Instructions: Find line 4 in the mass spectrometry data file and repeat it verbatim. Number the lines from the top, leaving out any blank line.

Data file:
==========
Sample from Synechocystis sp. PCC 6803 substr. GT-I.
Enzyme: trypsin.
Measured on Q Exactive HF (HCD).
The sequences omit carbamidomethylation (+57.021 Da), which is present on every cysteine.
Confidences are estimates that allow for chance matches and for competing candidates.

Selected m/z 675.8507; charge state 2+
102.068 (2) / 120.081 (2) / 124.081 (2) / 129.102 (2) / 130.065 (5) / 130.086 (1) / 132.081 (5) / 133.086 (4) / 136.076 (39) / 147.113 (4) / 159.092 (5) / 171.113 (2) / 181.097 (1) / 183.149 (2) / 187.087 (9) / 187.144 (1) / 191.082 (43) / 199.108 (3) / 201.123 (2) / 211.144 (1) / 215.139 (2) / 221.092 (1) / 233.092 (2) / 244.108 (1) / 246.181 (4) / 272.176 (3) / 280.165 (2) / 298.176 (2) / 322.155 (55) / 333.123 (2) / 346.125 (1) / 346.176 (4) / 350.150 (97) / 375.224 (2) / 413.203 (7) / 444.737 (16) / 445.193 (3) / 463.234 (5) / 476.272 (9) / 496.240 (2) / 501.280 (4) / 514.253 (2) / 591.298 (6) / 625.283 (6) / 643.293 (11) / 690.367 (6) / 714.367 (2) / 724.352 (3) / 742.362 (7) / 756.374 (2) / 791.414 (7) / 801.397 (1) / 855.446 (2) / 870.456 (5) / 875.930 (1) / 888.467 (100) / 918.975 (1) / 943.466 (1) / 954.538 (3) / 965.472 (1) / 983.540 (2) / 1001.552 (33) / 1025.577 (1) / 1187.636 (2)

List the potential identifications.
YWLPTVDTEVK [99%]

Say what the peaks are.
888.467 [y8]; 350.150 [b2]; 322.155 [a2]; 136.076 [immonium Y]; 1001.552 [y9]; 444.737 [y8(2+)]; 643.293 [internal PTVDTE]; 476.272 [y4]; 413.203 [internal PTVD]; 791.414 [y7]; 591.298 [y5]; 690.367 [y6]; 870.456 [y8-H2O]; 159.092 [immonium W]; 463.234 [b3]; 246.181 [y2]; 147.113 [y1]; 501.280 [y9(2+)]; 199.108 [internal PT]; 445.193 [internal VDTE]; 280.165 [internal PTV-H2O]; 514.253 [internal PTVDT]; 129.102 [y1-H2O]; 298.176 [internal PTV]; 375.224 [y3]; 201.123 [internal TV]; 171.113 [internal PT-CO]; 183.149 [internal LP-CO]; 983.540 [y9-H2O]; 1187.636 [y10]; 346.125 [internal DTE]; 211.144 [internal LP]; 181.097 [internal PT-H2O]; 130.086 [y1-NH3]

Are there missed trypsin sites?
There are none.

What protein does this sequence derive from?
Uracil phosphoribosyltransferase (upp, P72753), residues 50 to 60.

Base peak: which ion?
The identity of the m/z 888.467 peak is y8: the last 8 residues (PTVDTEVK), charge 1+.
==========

The sequences omit carbamidomethylation (+57.021 Da), which is present on every cysteine.